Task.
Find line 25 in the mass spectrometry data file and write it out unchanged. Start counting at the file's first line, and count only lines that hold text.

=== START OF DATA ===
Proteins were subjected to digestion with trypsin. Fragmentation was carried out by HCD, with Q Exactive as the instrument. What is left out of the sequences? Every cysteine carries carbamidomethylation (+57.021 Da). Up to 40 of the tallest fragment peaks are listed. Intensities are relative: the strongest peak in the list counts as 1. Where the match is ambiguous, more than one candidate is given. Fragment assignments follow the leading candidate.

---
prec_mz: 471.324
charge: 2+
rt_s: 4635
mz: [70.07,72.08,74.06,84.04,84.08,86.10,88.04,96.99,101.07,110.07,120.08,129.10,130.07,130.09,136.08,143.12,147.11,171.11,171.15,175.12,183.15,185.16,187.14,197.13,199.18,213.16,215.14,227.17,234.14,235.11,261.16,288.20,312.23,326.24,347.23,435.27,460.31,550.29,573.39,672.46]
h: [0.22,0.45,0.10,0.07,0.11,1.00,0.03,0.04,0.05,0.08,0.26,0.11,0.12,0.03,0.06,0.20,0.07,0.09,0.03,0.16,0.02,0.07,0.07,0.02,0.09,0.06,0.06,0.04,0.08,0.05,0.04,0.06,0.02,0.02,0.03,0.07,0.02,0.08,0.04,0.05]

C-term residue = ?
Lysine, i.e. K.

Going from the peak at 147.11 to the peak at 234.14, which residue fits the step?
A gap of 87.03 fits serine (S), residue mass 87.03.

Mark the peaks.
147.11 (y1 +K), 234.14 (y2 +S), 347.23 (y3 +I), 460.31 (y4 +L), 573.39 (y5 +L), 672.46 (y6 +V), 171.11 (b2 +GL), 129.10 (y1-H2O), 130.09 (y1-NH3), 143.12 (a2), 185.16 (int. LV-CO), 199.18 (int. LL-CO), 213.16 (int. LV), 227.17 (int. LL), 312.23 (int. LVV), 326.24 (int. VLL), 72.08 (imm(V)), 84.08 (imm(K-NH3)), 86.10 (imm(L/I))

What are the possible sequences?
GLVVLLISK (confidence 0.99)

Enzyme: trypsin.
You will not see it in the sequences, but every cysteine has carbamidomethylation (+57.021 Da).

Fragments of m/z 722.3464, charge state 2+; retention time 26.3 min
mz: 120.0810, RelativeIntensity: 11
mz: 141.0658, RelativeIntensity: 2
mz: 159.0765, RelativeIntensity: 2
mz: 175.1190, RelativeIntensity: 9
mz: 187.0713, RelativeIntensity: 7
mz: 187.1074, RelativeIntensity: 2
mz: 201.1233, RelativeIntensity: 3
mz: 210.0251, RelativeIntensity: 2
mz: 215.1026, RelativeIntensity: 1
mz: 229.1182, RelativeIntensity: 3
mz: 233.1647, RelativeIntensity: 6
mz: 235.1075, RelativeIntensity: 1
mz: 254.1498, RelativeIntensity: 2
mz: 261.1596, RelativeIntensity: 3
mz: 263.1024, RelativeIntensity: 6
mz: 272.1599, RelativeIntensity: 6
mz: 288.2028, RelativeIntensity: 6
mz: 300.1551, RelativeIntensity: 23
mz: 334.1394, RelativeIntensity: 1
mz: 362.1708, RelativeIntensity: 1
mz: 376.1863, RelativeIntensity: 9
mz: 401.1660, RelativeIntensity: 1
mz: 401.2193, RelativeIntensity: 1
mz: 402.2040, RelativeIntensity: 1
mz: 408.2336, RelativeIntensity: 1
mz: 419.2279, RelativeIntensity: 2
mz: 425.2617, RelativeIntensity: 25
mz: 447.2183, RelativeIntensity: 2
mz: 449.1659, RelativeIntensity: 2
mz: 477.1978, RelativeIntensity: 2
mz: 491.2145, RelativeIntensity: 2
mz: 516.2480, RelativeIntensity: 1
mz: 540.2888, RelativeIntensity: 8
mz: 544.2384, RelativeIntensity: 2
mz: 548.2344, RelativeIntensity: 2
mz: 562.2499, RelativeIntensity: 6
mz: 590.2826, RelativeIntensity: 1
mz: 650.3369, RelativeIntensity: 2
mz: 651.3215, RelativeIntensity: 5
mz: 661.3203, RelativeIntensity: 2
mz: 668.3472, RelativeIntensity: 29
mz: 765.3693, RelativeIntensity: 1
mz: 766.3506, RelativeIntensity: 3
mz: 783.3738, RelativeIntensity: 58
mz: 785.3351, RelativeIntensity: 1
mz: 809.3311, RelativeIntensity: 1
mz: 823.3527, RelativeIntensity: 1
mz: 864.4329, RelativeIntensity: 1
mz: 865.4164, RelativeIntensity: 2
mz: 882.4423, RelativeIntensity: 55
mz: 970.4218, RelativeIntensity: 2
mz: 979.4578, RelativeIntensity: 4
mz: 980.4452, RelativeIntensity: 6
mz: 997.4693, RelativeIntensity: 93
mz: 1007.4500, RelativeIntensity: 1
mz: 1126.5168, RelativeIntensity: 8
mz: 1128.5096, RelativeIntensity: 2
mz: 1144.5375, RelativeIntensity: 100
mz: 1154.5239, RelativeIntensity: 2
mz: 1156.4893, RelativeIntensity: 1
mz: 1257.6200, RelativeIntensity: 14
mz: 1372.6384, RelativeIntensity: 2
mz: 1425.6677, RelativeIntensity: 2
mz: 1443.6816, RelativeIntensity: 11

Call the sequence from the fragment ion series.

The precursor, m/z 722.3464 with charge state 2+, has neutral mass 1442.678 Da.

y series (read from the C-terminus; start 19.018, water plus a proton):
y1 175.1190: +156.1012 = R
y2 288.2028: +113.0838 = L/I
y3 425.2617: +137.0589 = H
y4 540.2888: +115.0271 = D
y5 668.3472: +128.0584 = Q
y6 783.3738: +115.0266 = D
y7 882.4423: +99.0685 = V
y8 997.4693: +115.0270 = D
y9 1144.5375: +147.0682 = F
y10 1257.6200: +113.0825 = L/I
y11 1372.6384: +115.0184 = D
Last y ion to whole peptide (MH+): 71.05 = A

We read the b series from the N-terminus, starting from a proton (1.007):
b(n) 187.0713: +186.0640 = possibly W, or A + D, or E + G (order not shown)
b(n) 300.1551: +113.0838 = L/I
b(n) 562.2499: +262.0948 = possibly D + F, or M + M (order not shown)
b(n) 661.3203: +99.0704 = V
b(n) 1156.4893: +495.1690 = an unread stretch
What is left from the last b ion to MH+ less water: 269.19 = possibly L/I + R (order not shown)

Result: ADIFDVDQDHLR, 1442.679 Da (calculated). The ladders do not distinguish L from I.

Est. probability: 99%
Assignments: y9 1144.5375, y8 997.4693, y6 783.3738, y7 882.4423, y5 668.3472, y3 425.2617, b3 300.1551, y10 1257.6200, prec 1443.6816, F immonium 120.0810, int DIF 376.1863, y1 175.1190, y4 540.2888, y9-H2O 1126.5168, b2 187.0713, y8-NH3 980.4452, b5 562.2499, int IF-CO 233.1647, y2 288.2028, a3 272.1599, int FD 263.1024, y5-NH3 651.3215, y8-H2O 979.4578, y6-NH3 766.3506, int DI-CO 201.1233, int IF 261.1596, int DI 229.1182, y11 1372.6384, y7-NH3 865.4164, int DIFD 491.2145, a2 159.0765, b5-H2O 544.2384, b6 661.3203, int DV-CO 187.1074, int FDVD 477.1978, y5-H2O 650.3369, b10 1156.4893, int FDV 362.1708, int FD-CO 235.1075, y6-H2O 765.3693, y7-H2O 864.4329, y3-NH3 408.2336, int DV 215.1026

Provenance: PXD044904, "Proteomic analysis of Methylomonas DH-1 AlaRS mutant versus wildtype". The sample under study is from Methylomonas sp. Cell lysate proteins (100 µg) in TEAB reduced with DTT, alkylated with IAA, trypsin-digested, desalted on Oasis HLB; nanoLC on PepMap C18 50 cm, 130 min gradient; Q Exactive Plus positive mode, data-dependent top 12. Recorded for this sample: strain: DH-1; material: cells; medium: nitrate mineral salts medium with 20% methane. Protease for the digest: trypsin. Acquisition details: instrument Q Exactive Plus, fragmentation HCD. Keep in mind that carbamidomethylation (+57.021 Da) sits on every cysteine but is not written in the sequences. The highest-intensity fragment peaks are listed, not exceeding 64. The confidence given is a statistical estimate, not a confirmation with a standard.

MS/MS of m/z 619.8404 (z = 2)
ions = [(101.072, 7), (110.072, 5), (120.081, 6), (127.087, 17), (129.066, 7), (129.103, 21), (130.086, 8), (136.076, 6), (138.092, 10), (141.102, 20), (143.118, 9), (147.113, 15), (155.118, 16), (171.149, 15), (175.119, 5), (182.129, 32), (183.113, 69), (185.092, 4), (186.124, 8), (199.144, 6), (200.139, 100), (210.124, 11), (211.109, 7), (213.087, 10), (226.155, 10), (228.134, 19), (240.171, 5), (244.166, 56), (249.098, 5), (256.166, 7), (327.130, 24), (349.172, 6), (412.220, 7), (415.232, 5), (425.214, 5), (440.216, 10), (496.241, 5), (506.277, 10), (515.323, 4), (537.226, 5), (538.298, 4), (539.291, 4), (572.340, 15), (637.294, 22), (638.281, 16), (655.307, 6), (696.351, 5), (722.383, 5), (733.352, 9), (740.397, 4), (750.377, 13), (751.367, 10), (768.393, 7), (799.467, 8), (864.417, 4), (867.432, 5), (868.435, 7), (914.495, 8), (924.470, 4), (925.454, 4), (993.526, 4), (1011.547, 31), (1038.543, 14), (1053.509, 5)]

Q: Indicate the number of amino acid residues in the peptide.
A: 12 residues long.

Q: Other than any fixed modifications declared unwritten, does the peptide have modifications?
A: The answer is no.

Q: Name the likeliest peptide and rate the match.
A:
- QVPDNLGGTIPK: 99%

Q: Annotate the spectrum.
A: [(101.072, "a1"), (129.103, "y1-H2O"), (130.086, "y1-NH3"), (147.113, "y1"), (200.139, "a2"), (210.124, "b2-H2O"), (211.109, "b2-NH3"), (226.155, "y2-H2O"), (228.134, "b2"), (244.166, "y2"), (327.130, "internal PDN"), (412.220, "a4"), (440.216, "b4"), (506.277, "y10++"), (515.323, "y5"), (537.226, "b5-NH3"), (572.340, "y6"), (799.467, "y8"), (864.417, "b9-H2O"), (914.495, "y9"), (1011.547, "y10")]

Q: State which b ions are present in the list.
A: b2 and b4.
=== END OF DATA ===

mz: 201.1233, RelativeIntensity: 3